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Reel Women: Leslie Mann Saves ‘The Other Woman’ From Itself

20th Century Fox

Nick Cassavetes’ ‘The Other Woman’ has been sold as a female revenge-comedy, but for much of the mostly muted first hour, the film is a story about what happens when career-minded Carly (Cameron Diaz) discovers she’s the other woman in her man’s life, and befriends her beau’s wife. The movie quickly — and smartly — goes from being Carly’s story to being the story of Kate, played beautifully and with heartbreaking hilarity by Leslie Mann, best known to audiences as Judd Apatow’s wife and an actress who frequently appears as a wife in Apatow’s films.

While ‘The Other Woman’ devolves in the second act, sidetracked with gross-out humor and Kate Upton’s unfortunately one-dimensional ditzy second mistress, it’s Leslie Mann who continually shoulders the film. Diaz vacillates, often as unsure of her character as the script seemingly is, waffling between confident lawyer (every time someone enters her office, the camera makes sure to zoom in on the law firm’s sign so we are reminded that she is a successful lawyer) and scorned, vulnerable woman learning to soften her heart … or something. But Mann is all confidence in the less than confident character of Kate King, wife of pathological cheater Mark (‘Game of Thrones’ star Nikolaj Coster-Waldau; and if you’ve ever wanted to see Jaime Lannister with explosive diarrhea, here’s your chance).

We’re most familiar with Mann as the no-nonsense wife and modern mother, put-upon by her husbands in Judd Apatow’s films, basically playing what we assume is a variation or heightened version of her real-life self. She also played a wife and mother in the horrendous body-swap comedy ‘The Change-Up,’ in which she was saddled with a troubling and baffling CGI set of breasts, and played what once again amounted to something akin to her Apatow characters, presumably the reason for which she was cast.

In ‘The Other Woman,’ Mann shows off her versatility and range, giving us something much different than we’ve seen from her previously, bringing real humanity and empathy to the character of Kate — a woman who compromised her own dreams for those of her husband and has been relegated to the role of housewife, supplying her husband with ideas for his job, but never fully reaping the rewards. It’s a cautionary tale for all women, and a nice inverse to Diaz’s strictly professional Carly. Mann relies on facial expressions and contorting her body in strange and hilarious ways, milking every drop of humor out of each scene, but it’s the moments in which Kate is heartbroken, confused, lost and spiraling out of control that Mann is at her best, and she’s able to pull off the miraculous feat of making these moments both sad and hilarious, finding the humor in the heartbreak. We feel as though we’re laughing with her because we’ve all been Kate King in one way or another, and this becomes even more painfully accurate as the film wears on and Kate contemplates staying with her husband, who truly dotes on her and seems to really love her, but shows no signs of changing his cheating ways — is he capable of change? Can their relationship be healed? Can she forgive and forget? Should she still sleep with someone who has so fully and flagrantly broken her heart?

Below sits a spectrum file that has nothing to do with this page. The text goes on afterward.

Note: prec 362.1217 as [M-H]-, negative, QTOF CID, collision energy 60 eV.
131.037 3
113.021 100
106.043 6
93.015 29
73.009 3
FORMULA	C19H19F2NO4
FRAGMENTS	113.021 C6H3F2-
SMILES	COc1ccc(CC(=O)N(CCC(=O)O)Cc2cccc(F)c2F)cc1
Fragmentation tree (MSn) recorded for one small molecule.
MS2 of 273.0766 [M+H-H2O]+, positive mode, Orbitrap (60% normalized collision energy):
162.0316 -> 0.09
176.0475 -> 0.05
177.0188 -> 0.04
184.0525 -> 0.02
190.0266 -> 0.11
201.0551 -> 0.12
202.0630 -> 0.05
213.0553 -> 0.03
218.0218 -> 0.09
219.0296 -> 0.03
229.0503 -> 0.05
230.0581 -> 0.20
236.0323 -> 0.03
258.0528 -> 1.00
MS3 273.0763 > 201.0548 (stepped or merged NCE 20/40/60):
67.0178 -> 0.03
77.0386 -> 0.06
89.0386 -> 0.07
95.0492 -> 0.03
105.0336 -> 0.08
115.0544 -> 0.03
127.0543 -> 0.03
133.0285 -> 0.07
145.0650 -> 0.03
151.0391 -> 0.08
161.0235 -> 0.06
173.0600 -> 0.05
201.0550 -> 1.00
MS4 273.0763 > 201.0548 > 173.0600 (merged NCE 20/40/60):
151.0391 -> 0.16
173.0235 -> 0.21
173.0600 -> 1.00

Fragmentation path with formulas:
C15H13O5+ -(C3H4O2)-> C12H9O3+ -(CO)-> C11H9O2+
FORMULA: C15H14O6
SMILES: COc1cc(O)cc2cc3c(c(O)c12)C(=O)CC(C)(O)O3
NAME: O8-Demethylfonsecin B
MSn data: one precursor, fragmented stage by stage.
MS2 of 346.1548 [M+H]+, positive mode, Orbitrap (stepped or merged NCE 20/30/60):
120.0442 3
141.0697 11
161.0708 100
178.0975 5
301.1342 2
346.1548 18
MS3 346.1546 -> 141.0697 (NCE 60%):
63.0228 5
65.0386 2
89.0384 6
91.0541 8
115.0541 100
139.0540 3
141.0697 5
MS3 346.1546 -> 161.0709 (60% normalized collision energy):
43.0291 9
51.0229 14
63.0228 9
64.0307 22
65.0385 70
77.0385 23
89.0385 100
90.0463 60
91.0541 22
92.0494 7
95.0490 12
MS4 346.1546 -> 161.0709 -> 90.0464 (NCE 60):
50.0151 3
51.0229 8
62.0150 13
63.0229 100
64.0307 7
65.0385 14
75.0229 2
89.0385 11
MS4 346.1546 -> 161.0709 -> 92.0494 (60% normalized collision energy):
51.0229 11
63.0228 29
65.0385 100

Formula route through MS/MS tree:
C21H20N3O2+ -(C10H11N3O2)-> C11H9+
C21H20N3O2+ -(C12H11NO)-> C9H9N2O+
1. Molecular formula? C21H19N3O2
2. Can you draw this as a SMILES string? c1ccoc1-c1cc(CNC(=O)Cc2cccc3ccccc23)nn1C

The complexity in Kate’s ongoing conflict (and the immediate understanding by all women that Mark is to blame, not them) is as close as ‘The Other Woman’ gets to being real — and a lot of that is thanks to Mann’s ability to be sympathetic and relatable, unlike Diaz and Upton, who will always translate on screen as just a little too perfect and put-together. Where Mann often feels as though she’s playing a heightened version of herself in other films, Diaz and Upton have that aspirational star quality where, regardless of the names they’re given in this film, they’re still Cameron Diaz and Kate Upton. Even Googling the film, the most frequent image results are photos of Diaz, Upton, and supporting star Nicki Minaj, who’s basically playing the minor part Kim Kardashian played in Tyler Perry’s ‘Temptation: Confessions of a Marriage Counselor’ — and just as poorly and robotically acted. It’s a shame because this is, without a doubt, Mann’s movie. Without Mann, ‘The Other Woman’ would hardly be bearable — just imagine how great she could be in a non-Apatow female comedy with a better, more consistent script.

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